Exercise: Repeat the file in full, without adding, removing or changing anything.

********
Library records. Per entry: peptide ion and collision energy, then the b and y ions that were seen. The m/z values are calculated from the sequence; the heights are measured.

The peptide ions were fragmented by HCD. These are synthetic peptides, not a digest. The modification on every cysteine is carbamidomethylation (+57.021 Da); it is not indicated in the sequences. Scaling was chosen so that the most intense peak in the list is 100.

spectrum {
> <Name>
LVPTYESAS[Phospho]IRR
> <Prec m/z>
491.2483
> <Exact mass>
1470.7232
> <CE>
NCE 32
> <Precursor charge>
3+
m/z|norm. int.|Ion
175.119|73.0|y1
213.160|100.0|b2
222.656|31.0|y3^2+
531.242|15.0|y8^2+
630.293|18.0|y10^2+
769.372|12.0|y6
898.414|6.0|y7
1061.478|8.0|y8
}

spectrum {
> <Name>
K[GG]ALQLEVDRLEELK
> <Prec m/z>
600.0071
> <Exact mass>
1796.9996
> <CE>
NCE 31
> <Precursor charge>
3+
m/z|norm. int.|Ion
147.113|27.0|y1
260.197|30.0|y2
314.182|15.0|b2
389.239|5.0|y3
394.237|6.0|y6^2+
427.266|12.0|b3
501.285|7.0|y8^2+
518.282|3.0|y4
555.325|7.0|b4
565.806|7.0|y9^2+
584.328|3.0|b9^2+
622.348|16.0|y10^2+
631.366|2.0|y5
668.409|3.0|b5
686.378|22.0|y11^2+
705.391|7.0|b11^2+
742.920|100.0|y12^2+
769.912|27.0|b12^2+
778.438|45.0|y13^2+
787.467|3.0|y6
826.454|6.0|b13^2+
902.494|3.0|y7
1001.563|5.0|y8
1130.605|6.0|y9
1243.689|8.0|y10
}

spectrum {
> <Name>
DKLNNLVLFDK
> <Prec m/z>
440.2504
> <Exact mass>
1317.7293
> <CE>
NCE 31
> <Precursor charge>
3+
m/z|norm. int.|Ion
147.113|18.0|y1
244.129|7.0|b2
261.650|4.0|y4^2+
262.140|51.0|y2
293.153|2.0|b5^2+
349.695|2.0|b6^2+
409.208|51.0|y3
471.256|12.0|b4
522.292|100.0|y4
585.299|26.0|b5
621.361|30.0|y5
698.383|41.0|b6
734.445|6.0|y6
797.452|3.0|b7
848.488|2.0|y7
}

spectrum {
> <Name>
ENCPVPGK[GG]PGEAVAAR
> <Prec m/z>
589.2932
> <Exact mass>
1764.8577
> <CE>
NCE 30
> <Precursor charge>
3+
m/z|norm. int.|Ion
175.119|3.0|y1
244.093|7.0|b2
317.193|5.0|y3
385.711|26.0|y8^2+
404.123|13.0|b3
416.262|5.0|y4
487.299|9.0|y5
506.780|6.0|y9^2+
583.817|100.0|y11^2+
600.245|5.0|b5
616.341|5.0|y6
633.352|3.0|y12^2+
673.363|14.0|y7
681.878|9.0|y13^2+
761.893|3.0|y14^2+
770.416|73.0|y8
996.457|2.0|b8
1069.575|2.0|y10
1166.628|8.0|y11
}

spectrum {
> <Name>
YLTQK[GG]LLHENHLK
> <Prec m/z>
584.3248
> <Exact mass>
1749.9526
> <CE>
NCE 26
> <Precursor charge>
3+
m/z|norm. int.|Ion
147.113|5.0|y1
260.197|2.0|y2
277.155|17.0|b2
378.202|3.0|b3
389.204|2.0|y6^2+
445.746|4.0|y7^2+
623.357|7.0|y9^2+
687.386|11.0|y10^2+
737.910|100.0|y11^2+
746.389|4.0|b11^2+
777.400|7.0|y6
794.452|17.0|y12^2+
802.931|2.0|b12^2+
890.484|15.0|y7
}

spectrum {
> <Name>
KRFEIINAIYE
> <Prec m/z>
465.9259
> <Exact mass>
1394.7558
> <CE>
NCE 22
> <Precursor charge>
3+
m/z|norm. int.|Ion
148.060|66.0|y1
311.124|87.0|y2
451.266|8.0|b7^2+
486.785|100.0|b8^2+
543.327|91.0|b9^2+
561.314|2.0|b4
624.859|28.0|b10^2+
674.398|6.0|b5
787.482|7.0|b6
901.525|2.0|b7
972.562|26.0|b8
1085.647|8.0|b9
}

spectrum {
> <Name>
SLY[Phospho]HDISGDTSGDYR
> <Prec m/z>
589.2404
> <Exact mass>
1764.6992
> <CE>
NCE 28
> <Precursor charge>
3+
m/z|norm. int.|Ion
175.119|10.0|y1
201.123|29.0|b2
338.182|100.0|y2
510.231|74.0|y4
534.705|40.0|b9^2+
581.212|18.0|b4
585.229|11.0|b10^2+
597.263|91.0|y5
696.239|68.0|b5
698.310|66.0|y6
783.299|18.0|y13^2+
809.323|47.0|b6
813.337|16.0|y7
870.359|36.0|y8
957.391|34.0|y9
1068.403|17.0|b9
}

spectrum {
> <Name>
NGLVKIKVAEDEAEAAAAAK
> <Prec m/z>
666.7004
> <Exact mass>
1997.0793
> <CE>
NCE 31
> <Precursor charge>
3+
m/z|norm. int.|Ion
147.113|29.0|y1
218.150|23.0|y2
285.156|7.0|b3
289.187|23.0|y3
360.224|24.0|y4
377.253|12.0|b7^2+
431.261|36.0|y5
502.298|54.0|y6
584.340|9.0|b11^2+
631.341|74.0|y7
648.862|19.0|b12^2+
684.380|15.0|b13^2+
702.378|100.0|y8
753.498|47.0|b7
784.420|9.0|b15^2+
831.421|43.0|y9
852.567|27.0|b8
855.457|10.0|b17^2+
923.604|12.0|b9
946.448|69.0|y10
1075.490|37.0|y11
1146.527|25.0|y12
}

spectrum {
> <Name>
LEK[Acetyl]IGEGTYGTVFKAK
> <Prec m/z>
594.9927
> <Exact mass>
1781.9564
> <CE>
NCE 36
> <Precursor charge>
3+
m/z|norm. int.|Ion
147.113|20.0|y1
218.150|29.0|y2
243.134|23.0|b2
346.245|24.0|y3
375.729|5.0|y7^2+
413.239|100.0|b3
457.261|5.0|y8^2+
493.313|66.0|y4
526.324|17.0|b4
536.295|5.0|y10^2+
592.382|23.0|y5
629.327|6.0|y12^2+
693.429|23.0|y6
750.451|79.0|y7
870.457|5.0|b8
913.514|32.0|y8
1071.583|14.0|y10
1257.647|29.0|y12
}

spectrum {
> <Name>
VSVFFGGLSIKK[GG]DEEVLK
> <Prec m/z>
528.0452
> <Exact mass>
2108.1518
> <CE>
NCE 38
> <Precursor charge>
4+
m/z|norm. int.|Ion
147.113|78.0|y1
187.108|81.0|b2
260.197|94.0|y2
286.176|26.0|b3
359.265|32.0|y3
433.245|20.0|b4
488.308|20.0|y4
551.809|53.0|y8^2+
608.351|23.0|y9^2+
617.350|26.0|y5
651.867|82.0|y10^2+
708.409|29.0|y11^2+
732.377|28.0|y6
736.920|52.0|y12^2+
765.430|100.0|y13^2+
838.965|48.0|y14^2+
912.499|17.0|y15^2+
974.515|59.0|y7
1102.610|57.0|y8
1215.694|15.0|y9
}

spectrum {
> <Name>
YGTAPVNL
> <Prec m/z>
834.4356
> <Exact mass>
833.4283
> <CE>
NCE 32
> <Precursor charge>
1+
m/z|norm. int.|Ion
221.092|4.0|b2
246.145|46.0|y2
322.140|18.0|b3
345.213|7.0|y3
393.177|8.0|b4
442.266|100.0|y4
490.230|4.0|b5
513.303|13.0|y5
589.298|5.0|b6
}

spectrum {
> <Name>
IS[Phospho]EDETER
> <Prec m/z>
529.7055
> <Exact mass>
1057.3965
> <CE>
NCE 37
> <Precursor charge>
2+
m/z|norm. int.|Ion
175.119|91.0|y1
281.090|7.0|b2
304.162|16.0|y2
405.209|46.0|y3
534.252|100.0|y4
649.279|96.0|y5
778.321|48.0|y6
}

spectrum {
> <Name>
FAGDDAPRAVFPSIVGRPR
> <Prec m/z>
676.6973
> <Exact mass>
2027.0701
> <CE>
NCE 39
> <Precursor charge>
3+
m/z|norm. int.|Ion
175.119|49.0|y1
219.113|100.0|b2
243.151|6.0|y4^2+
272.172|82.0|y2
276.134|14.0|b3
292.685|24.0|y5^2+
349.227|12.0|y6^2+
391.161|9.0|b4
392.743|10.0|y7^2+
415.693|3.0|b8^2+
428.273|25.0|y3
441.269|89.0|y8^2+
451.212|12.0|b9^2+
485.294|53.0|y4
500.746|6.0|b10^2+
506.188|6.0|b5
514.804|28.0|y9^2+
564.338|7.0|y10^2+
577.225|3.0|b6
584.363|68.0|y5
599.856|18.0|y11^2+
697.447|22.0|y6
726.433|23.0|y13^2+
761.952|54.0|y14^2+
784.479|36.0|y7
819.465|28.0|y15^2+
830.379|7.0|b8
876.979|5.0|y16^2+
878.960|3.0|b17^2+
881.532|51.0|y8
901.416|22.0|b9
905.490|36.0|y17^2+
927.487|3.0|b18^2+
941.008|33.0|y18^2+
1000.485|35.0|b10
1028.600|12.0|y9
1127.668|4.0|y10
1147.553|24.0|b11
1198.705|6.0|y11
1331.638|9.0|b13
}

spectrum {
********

Library records. Per entry: peptide ion and collision energy, then the b and y ions that were seen. The m/z values are calculated from the sequence; the heights are measured.

The peptide ions were fragmented by HCD. These are synthetic peptides, not a digest. The modification on every cysteine is carbamidomethylation (+57.021 Da); it is not indicated in the sequences. Scaling was chosen so that the most intense peak in the list is 100.

spectrum {
> <Name>
LVPTYESAS[Phospho]IRR
> <Prec m/z>
491.2483
> <Exact mass>
1470.7232
> <CE>
NCE 32
> <Precursor charge>
3+
m/z|norm. int.|Ion
175.119|73.0|y1
213.160|100.0|b2
222.656|31.0|y3^2+
531.242|15.0|y8^2+
630.293|18.0|y10^2+
769.372|12.0|y6
898.414|6.0|y7
1061.478|8.0|y8
}

spectrum {
> <Name>
K[GG]ALQLEVDRLEELK
> <Prec m/z>
600.0071
> <Exact mass>
1796.9996
> <CE>
NCE 31
> <Precursor charge>
3+
m/z|norm. int.|Ion
147.113|27.0|y1
260.197|30.0|y2
314.182|15.0|b2
389.239|5.0|y3
394.237|6.0|y6^2+
427.266|12.0|b3
501.285|7.0|y8^2+
518.282|3.0|y4
555.325|7.0|b4
565.806|7.0|y9^2+
584.328|3.0|b9^2+
622.348|16.0|y10^2+
631.366|2.0|y5
668.409|3.0|b5
686.378|22.0|y11^2+
705.391|7.0|b11^2+
742.920|100.0|y12^2+
769.912|27.0|b12^2+
778.438|45.0|y13^2+
787.467|3.0|y6
826.454|6.0|b13^2+
902.494|3.0|y7
1001.563|5.0|y8
1130.605|6.0|y9
1243.689|8.0|y10
}

spectrum {
> <Name>
DKLNNLVLFDK
> <Prec m/z>
440.2504
> <Exact mass>
1317.7293
> <CE>
NCE 31
> <Precursor charge>
3+
m/z|norm. int.|Ion
147.113|18.0|y1
244.129|7.0|b2
261.650|4.0|y4^2+
262.140|51.0|y2
293.153|2.0|b5^2+
349.695|2.0|b6^2+
409.208|51.0|y3
471.256|12.0|b4
522.292|100.0|y4
585.299|26.0|b5
621.361|30.0|y5
698.383|41.0|b6
734.445|6.0|y6
797.452|3.0|b7
848.488|2.0|y7
}

spectrum {
> <Name>
ENCPVPGK[GG]PGEAVAAR
> <Prec m/z>
589.2932
> <Exact mass>
1764.8577
> <CE>
NCE 30
> <Precursor charge>
3+
m/z|norm. int.|Ion
175.119|3.0|y1
244.093|7.0|b2
317.193|5.0|y3
385.711|26.0|y8^2+
404.123|13.0|b3
416.262|5.0|y4
487.299|9.0|y5
506.780|6.0|y9^2+
583.817|100.0|y11^2+
600.245|5.0|b5
616.341|5.0|y6
633.352|3.0|y12^2+
673.363|14.0|y7
681.878|9.0|y13^2+
761.893|3.0|y14^2+
770.416|73.0|y8
996.457|2.0|b8
1069.575|2.0|y10
1166.628|8.0|y11
}

spectrum {
> <Name>
YLTQK[GG]LLHENHLK
> <Prec m/z>
584.3248
> <Exact mass>
1749.9526
> <CE>
NCE 26
> <Precursor charge>
3+
m/z|norm. int.|Ion
147.113|5.0|y1
260.197|2.0|y2
277.155|17.0|b2
378.202|3.0|b3
389.204|2.0|y6^2+
445.746|4.0|y7^2+
623.357|7.0|y9^2+
687.386|11.0|y10^2+
737.910|100.0|y11^2+
746.389|4.0|b11^2+
777.400|7.0|y6
794.452|17.0|y12^2+
802.931|2.0|b12^2+
890.484|15.0|y7
}

spectrum {
> <Name>
KRFEIINAIYE
> <Prec m/z>
465.9259
> <Exact mass>
1394.7558
> <CE>
NCE 22
> <Precursor charge>
3+
m/z|norm. int.|Ion
148.060|66.0|y1
311.124|87.0|y2
451.266|8.0|b7^2+
486.785|100.0|b8^2+
543.327|91.0|b9^2+
561.314|2.0|b4
624.859|28.0|b10^2+
674.398|6.0|b5
787.482|7.0|b6
901.525|2.0|b7
972.562|26.0|b8
1085.647|8.0|b9
}

spectrum {
> <Name>
SLY[Phospho]HDISGDTSGDYR
> <Prec m/z>
589.2404
> <Exact mass>
1764.6992
> <CE>
NCE 28
> <Precursor charge>
3+
m/z|norm. int.|Ion
175.119|10.0|y1
201.123|29.0|b2
338.182|100.0|y2
510.231|74.0|y4
534.705|40.0|b9^2+
581.212|18.0|b4
585.229|11.0|b10^2+
597.263|91.0|y5
696.239|68.0|b5
698.310|66.0|y6
783.299|18.0|y13^2+
809.323|47.0|b6
813.337|16.0|y7
870.359|36.0|y8
957.391|34.0|y9
1068.403|17.0|b9
}

spectrum {
> <Name>
NGLVKIKVAEDEAEAAAAAK
> <Prec m/z>
666.7004
> <Exact mass>
1997.0793
> <CE>
NCE 31
> <Precursor charge>
3+
m/z|norm. int.|Ion
147.113|29.0|y1
218.150|23.0|y2
285.156|7.0|b3
289.187|23.0|y3
360.224|24.0|y4
377.253|12.0|b7^2+
431.261|36.0|y5
502.298|54.0|y6
584.340|9.0|b11^2+
631.341|74.0|y7
648.862|19.0|b12^2+
684.380|15.0|b13^2+
702.378|100.0|y8
753.498|47.0|b7
784.420|9.0|b15^2+
831.421|43.0|y9
852.567|27.0|b8
855.457|10.0|b17^2+
923.604|12.0|b9
946.448|69.0|y10
1075.490|37.0|y11
1146.527|25.0|y12
}

spectrum {
> <Name>
LEK[Acetyl]IGEGTYGTVFKAK
> <Prec m/z>
594.9927
> <Exact mass>
1781.9564
> <CE>
NCE 36
> <Precursor charge>
3+
m/z|norm. int.|Ion
147.113|20.0|y1
218.150|29.0|y2
243.134|23.0|b2
346.245|24.0|y3
375.729|5.0|y7^2+
413.239|100.0|b3
457.261|5.0|y8^2+
493.313|66.0|y4
526.324|17.0|b4
536.295|5.0|y10^2+
592.382|23.0|y5
629.327|6.0|y12^2+
693.429|23.0|y6
750.451|79.0|y7
870.457|5.0|b8
913.514|32.0|y8
1071.583|14.0|y10
1257.647|29.0|y12
}

spectrum {
> <Name>
VSVFFGGLSIKK[GG]DEEVLK
> <Prec m/z>
528.0452
> <Exact mass>
2108.1518
> <CE>
NCE 38
> <Precursor charge>
4+
m/z|norm. int.|Ion
147.113|78.0|y1
187.108|81.0|b2
260.197|94.0|y2
286.176|26.0|b3
359.265|32.0|y3
433.245|20.0|b4
488.308|20.0|y4
551.809|53.0|y8^2+
608.351|23.0|y9^2+
617.350|26.0|y5
651.867|82.0|y10^2+
708.409|29.0|y11^2+
732.377|28.0|y6
736.920|52.0|y12^2+
765.430|100.0|y13^2+
838.965|48.0|y14^2+
912.499|17.0|y15^2+
974.515|59.0|y7
1102.610|57.0|y8
1215.694|15.0|y9
}

spectrum {
> <Name>
YGTAPVNL
> <Prec m/z>
834.4356
> <Exact mass>
833.4283
> <CE>
NCE 32
> <Precursor charge>
1+
m/z|norm. int.|Ion
221.092|4.0|b2
246.145|46.0|y2
322.140|18.0|b3
345.213|7.0|y3
393.177|8.0|b4
442.266|100.0|y4
490.230|4.0|b5
513.303|13.0|y5
589.298|5.0|b6
}

spectrum {
> <Name>
IS[Phospho]EDETER
> <Prec m/z>
529.7055
> <Exact mass>
1057.3965
> <CE>
NCE 37
> <Precursor charge>
2+
m/z|norm. int.|Ion
175.119|91.0|y1
281.090|7.0|b2
304.162|16.0|y2
405.209|46.0|y3
534.252|100.0|y4
649.279|96.0|y5
778.321|48.0|y6
}

spectrum {
> <Name>
FAGDDAPRAVFPSIVGRPR
> <Prec m/z>
676.6973
> <Exact mass>
2027.0701
> <CE>
NCE 39
> <Precursor charge>
3+
m/z|norm. int.|Ion
175.119|49.0|y1
219.113|100.0|b2
243.151|6.0|y4^2+
272.172|82.0|y2
276.134|14.0|b3
292.685|24.0|y5^2+
349.227|12.0|y6^2+
391.161|9.0|b4
392.743|10.0|y7^2+
415.693|3.0|b8^2+
428.273|25.0|y3
441.269|89.0|y8^2+
451.212|12.0|b9^2+
485.294|53.0|y4
500.746|6.0|b10^2+
506.188|6.0|b5
514.804|28.0|y9^2+
564.338|7.0|y10^2+
577.225|3.0|b6
584.363|68.0|y5
599.856|18.0|y11^2+
697.447|22.0|y6
726.433|23.0|y13^2+
761.952|54.0|y14^2+
784.479|36.0|y7
819.465|28.0|y15^2+
830.379|7.0|b8
876.979|5.0|y16^2+
878.960|3.0|b17^2+
881.532|51.0|y8
901.416|22.0|b9
905.490|36.0|y17^2+
927.487|3.0|b18^2+
941.008|33.0|y18^2+
1000.485|35.0|b10
1028.600|12.0|y9
1127.668|4.0|y10
1147.553|24.0|b11
1198.705|6.0|y11
1331.638|9.0|b13
}

spectrum {